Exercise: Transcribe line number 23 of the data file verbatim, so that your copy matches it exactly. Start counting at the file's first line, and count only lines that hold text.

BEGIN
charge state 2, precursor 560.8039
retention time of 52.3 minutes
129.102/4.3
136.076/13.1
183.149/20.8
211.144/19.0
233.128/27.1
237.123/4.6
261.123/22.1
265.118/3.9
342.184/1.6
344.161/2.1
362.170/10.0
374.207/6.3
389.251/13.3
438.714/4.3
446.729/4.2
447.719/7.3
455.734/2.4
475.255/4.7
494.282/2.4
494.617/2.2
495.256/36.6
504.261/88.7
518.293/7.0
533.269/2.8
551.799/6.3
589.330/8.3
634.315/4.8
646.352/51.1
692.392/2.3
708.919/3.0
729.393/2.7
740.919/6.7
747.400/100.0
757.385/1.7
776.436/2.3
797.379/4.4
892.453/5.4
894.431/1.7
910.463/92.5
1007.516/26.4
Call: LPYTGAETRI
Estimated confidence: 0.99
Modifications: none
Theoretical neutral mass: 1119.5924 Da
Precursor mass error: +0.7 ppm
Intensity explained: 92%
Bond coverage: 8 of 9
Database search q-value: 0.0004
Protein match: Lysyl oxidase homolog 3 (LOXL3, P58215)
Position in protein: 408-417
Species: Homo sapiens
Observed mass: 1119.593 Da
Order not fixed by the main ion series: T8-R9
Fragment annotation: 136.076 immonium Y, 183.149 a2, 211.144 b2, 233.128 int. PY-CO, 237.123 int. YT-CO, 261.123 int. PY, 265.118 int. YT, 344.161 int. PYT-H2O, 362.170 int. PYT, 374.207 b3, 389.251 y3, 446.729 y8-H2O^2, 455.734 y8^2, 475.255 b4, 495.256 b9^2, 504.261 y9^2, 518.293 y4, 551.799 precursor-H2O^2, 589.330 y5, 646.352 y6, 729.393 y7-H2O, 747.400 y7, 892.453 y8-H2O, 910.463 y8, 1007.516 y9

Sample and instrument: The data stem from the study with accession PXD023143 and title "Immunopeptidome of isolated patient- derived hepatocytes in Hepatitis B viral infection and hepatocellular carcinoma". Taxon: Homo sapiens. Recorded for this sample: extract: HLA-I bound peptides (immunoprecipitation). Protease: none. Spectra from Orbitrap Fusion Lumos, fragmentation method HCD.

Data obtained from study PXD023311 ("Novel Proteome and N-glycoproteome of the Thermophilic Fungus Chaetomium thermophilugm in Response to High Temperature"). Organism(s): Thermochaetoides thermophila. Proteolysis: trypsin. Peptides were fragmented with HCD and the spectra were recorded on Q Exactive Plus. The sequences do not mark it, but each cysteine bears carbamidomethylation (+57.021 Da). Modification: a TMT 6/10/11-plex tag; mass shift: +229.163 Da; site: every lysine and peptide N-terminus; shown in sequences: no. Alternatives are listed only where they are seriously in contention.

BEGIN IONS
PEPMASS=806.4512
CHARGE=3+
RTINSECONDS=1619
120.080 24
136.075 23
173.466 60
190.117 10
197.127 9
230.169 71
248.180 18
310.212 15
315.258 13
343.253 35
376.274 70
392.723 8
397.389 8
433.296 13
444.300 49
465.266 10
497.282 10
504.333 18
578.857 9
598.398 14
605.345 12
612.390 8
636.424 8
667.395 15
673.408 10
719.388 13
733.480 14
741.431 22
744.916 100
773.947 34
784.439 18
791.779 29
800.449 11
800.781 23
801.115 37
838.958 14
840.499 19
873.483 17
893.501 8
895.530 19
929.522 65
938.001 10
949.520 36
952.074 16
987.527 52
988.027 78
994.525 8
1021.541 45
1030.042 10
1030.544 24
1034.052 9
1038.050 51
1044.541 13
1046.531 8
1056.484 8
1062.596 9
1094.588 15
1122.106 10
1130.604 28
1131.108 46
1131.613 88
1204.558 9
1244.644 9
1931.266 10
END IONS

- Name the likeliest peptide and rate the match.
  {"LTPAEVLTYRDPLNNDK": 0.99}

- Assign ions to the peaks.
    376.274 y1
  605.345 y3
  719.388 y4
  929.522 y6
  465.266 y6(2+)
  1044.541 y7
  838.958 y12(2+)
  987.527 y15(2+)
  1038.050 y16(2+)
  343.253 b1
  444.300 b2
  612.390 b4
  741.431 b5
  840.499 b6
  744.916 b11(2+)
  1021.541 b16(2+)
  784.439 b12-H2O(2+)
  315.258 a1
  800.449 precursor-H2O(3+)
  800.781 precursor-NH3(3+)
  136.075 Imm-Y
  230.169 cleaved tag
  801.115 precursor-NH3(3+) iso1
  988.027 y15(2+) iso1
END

495.256/36.6